“Human-machine interface” (HMI) is a general term that describes any physical input or output hardware that people can use to interface with systems (like computers) and vice versa. That very broad definition usually applies to computer input devices like keyboards or output devices like monitors. The move towards touchscreens represented a fundamental shift in HMI preferences and we might see another shift soon towards wearable HMIs. To provide the building blocks of that potential future, a team of UCLA engineers developed this wearable, waterproof, wireless HMI.
This prototype HMI is a patch that users can wear on their skin and that resembles a thick Band-Aid. It flexes and stretches along with the user’s skin, making it comfortable to wear for extended periods of time. The prototype has four buttons that can wirelessly control remote devices. In the team’s demonstration, for example, the buttons control a music player’s functions. It is also waterproof, so users don’t have to worry about damage from sweat or other moisture.
The underlying technology for this HMI relies on electromagnetic induction. Each button is a small coil and the silicone patch material has embedded micromagnets. When a user presses a button, the coil moves in the magnetic field and induces a small electrical signal. Similarly, the natural flex and stretch of the path caused by user movement generates a small amount of power. With further development, that might even be enough power to make batteries or an external power source unnecessary.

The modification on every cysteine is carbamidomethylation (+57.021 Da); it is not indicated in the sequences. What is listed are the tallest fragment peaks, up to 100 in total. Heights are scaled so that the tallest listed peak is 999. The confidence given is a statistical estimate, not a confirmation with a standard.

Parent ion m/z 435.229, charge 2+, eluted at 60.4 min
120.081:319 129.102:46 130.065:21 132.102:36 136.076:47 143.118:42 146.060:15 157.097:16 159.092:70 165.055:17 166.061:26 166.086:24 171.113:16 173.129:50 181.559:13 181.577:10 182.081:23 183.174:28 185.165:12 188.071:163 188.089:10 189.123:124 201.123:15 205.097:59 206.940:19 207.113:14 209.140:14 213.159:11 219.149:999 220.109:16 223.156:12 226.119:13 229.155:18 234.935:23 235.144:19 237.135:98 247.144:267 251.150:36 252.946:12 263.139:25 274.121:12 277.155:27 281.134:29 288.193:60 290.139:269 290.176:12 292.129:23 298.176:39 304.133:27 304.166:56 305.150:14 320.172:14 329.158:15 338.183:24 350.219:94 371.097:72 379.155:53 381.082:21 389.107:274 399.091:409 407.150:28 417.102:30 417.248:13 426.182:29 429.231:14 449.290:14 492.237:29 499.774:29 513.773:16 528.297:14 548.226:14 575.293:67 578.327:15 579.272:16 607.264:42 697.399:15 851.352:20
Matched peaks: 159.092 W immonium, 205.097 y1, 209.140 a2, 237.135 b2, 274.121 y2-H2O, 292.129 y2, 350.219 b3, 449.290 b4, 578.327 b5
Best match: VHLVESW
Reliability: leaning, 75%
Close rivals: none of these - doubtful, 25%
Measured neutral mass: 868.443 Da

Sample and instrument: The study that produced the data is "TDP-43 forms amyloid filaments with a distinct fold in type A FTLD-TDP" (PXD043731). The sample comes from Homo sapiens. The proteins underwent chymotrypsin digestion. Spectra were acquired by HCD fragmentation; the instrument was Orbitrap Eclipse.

For the time being, the team turned to Arduino to demonstrate the concept. Leads from the button coils connect to the ADC (analog-to-digital converter) of an Arduino Uno board through an amplifier and filter circuit. The Arduino converts those signals into digital signals and then transmits them through an HC-05 Bluetooth module. A receiver unit consisting of another Uno and HC-05 then controls the connected device, such as a music player or lamp.